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Even though the brain has completed most of its growth by adolescence, it still continues to make vital connections. Second to infancy, adolescence is the most critical time for nutritious eating. This is another window of opportunity for brain growth when a healthy diet is important. However, adolescence is generally a time when there is a lack of essential omega 3 fatty acids in their diet. There are several reasons for this deficiency: Adolescents tend to eat a lot of saturated fat foods and foods that contain hydrogenated fats. Also, due to pressure to please their peers and compete in athletics, teens often restrict their fat intake in order to keep fit and trim. When they cut out fat in general, they also cut out healthy fats, such as the omega 3's found in cold water fish, like Salmon. During teenage growth spurts, adolescents need extra calories, and they should be nutritious ones. Most teens are over fed and undernourished, teen brains need more fish and fewer fries. Here are some tips to improve the growth and performance of your teen.
This form of teaching uses the principle of “relevance.” In order for a message to sink in, teens must believe the nutritional message has specific reference to them. Be specific. Tell them how it is going to affect their growth, their looks, their emotional feelings, their sports performance, or whatever seems to be the most important to the teen during that particular week. Besides, "grow foods" call nutritious foods: "soccer foods," "football foods," or whatever she's into. Since omega 3's contribute to healthy skin we call salmon "pretty skin food" for the appearnce-concious teen.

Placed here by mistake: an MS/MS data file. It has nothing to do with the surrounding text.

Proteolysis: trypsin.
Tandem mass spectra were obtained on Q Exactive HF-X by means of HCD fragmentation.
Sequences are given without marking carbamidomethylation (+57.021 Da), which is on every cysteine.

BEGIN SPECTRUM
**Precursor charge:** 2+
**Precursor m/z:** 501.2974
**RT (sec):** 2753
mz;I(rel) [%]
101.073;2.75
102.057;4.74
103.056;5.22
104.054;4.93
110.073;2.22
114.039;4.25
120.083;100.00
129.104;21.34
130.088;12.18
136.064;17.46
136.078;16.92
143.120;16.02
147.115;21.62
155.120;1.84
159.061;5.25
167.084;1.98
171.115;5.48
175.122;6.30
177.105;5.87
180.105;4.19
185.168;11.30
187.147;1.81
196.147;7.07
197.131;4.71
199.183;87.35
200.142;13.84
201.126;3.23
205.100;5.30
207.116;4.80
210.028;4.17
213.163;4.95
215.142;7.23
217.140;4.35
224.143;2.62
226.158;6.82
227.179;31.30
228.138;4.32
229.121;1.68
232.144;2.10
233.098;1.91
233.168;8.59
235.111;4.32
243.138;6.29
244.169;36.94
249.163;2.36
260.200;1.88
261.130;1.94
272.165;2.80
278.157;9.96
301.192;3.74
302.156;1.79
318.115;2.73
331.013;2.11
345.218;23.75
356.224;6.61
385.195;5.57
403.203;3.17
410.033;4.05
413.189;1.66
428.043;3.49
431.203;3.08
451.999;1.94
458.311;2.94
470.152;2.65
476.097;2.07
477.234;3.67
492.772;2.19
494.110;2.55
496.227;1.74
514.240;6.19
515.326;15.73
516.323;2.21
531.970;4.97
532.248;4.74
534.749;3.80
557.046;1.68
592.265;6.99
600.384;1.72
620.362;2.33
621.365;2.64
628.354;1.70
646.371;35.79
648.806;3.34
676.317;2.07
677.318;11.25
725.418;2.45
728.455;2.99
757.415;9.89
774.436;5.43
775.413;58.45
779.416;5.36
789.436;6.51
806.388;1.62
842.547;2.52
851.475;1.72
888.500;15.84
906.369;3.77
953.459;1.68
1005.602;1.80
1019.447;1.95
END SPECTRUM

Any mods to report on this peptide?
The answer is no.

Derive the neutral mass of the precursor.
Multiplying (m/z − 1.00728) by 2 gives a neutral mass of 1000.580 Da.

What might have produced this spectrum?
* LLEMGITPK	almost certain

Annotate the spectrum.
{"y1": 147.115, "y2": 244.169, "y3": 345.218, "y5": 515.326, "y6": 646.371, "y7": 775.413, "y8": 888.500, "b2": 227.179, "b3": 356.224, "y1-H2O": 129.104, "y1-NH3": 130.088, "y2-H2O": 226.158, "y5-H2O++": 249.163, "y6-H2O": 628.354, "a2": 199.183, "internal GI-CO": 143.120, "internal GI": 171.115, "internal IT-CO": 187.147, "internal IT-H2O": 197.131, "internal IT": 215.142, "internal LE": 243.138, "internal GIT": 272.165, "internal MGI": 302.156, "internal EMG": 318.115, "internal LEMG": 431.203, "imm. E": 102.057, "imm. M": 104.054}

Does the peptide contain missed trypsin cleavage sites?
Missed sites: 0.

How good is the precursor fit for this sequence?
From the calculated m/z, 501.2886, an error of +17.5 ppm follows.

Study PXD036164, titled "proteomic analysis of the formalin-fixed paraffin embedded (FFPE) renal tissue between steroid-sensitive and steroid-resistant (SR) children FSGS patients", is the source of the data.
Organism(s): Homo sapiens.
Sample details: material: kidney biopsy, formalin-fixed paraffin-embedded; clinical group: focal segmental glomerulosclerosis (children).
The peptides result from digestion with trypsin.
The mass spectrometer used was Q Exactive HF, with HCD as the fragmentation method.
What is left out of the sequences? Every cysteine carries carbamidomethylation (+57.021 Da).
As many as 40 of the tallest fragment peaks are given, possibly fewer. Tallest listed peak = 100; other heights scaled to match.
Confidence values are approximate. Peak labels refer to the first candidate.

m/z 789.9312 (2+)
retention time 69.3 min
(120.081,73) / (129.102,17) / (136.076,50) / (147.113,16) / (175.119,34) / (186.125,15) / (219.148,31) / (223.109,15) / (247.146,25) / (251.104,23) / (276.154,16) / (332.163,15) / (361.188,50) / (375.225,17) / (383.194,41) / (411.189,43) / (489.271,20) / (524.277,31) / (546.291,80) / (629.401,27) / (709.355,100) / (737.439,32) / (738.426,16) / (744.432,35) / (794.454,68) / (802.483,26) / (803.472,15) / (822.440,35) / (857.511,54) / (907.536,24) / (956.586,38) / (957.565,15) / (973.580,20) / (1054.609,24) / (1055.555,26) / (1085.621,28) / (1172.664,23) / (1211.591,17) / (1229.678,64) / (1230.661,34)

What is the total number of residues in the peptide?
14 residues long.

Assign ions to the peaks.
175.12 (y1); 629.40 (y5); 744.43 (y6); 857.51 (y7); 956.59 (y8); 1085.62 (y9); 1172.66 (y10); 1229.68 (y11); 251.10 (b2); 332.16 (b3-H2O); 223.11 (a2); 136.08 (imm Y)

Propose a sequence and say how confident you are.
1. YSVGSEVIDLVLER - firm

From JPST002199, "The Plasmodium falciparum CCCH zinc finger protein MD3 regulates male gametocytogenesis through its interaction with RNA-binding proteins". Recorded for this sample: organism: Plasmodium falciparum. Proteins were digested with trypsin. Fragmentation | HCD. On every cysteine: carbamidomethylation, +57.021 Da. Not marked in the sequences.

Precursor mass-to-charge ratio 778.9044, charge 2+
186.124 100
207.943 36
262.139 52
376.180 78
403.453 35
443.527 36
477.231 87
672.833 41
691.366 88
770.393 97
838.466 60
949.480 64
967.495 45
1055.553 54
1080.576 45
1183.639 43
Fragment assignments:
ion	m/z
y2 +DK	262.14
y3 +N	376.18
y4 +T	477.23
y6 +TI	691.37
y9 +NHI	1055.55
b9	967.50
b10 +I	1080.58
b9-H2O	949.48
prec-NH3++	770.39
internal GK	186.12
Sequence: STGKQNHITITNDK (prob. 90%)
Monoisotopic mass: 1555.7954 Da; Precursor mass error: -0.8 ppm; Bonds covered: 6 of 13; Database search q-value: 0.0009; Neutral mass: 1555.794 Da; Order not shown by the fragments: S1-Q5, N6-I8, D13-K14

Here are the specific extra nutritional needs of your teen:
Finally, avoid the Barbie Doll syndrome. Teen magazines can be hazardous to your children’s emotional and nutritional health, leading them to feel that they can never measure up to the perfect body and perfect skin on the perfect model shown in the magazine. Many teens equate their self-worth with what they look like – an unhealthy perception that is fostered by the unrealistic photos and messages in publication targeted to adolescents.
One of the ways that we have shaped the tastes of our adolescents is to have frequent one-on-one “dates” or “sport outings” with our teens. Either Martha or I take our teen to one of their favorite restaurants with the condition that it must have an exciting and nutritious salad bar. Watching how we carefully select a variety of fruits, grains, and vegetables will, we hope, have a lasting effect on the eating habits of our teens.